In the winter, it seems like everyone is sick at some point. As cold and flu season rages on across the United States, many people may be missing work as a result of the illness. While some employers prefer that sick employees stay home, others may reprimand employees for missing too much work. When you are sick, you many wonder when exactly you can use medical leave to protect your job.
In a previous post, this blog has explained that most Louisiana employees are at will employees. As that post explained, as an at-will employee, Louisiana employers can fire a person for almost any reason, at any time. This leaves employees with limited protections when it comes to termination. However, employees do have protections against wrongful terminations. Wrongful terminations occur when employers use illegal reason to terminate someone from the person's job.
While some people really love their employers, others don't. Not every employer is kind, effective or fair. Sometimes, people but up with difficult workplace situations because of the attitude and environment created by their employer. However, this sort of treatment is not illegal under federal or state employment laws. Employers have a lot of discretion on how they treat their employees and run their offices. In these situations, it's up to the employee to choose to stick around and deal with this treatment or not.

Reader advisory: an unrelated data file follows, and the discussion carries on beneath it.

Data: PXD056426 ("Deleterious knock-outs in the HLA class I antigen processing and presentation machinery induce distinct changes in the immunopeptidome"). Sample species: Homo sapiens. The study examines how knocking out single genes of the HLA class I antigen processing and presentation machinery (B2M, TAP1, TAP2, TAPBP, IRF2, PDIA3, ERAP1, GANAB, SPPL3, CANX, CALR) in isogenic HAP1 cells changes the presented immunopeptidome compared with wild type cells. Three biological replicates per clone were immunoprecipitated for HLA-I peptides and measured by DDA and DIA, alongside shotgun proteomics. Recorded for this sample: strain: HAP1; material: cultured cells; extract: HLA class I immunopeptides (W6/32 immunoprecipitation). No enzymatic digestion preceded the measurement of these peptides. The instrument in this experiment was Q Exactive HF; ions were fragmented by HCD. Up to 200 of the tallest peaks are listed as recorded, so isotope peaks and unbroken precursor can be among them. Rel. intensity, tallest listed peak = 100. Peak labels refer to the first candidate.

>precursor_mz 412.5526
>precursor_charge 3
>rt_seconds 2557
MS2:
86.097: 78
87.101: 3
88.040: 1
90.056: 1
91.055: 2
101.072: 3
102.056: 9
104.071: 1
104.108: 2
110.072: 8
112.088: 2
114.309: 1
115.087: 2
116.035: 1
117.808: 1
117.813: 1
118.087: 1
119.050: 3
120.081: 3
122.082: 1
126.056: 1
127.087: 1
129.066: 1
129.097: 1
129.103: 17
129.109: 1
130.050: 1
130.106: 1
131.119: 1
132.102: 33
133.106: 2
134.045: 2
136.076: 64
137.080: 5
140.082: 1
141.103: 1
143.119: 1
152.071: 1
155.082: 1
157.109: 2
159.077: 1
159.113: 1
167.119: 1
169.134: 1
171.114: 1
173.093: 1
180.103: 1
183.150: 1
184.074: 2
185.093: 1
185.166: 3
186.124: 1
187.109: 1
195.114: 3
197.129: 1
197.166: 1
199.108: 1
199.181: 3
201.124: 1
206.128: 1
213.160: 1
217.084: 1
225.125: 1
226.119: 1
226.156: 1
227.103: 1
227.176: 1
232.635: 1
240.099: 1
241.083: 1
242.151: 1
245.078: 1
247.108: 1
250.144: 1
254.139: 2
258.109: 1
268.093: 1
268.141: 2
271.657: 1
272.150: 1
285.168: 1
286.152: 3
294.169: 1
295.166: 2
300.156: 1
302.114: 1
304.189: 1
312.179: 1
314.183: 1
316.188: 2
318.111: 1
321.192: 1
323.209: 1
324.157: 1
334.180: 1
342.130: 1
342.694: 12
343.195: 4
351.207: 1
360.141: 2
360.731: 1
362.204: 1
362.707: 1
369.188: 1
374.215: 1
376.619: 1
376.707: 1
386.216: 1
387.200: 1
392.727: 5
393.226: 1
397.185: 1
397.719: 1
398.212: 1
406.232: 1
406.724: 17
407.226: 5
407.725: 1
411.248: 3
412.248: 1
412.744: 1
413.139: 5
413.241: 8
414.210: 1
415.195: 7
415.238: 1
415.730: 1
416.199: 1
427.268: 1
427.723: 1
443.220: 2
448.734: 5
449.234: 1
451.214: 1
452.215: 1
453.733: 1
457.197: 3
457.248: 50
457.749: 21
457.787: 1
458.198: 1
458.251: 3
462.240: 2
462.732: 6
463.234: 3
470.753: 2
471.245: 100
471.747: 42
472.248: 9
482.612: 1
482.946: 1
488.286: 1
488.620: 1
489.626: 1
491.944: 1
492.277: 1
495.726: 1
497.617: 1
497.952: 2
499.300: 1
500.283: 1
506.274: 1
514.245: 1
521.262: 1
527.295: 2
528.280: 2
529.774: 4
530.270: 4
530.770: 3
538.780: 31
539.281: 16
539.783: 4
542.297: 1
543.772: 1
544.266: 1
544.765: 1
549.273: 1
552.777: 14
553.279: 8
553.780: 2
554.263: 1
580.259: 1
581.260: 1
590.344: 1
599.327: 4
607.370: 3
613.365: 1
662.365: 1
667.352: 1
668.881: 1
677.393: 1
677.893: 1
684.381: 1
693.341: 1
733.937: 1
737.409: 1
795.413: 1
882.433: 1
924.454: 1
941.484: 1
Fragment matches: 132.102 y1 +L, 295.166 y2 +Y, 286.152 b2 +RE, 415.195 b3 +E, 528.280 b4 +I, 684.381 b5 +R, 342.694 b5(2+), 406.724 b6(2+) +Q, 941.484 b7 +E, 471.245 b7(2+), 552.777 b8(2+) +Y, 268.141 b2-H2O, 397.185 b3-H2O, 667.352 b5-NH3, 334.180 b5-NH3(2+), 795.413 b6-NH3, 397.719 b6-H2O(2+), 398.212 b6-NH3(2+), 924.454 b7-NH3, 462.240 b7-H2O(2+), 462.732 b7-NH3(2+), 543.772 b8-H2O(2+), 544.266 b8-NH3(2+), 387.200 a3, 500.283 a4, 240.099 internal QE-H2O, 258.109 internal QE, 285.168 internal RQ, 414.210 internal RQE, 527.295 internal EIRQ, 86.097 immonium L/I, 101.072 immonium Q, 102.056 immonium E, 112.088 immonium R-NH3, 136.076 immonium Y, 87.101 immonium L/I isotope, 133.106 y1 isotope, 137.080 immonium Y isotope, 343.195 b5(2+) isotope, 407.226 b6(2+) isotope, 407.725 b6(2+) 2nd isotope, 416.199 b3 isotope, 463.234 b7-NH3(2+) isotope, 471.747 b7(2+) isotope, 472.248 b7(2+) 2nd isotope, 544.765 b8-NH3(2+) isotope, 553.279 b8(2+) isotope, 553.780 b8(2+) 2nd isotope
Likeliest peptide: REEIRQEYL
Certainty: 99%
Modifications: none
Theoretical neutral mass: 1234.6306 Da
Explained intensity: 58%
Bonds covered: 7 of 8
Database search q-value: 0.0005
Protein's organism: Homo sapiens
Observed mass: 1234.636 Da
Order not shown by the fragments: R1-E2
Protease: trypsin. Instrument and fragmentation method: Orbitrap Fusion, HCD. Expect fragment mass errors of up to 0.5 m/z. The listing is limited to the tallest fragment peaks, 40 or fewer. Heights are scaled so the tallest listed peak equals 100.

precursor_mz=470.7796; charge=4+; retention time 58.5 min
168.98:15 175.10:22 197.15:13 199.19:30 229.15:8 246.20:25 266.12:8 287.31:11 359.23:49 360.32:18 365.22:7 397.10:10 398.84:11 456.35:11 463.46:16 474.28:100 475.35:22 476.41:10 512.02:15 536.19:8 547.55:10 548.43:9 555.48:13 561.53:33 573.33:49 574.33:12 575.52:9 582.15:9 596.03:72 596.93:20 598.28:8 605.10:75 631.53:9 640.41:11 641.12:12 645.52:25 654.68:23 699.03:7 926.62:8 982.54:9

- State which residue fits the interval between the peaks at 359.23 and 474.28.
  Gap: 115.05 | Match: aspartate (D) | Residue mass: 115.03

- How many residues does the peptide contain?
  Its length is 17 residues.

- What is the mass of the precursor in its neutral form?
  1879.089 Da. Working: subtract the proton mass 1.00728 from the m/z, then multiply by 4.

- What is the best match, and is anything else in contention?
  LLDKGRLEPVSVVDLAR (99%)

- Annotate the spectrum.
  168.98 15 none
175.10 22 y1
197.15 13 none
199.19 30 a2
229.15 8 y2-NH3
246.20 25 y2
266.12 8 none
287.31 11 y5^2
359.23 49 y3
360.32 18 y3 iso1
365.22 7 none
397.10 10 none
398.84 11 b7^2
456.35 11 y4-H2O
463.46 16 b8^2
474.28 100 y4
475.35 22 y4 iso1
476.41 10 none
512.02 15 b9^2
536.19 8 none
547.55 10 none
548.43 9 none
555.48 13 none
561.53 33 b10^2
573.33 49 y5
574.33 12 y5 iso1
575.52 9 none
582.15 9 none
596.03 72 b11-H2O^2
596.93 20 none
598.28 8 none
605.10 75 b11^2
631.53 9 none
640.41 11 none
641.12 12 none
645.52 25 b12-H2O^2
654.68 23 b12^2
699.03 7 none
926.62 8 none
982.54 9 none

Louisiana employers cannot treat their employees in any way that they like. While employers have a lot of leeway when it comes to employers, some federal laws protect against certain behavior -- including employer retaliation. Under these federal laws, what is retaliation?
When Louisiana employees experience discrimination at work, it can be very difficult to deal with. In some situations, the employee might lose his or her job or fail to receive a deserved promotion. In most situations, workplace discrimination has very real financial consequences.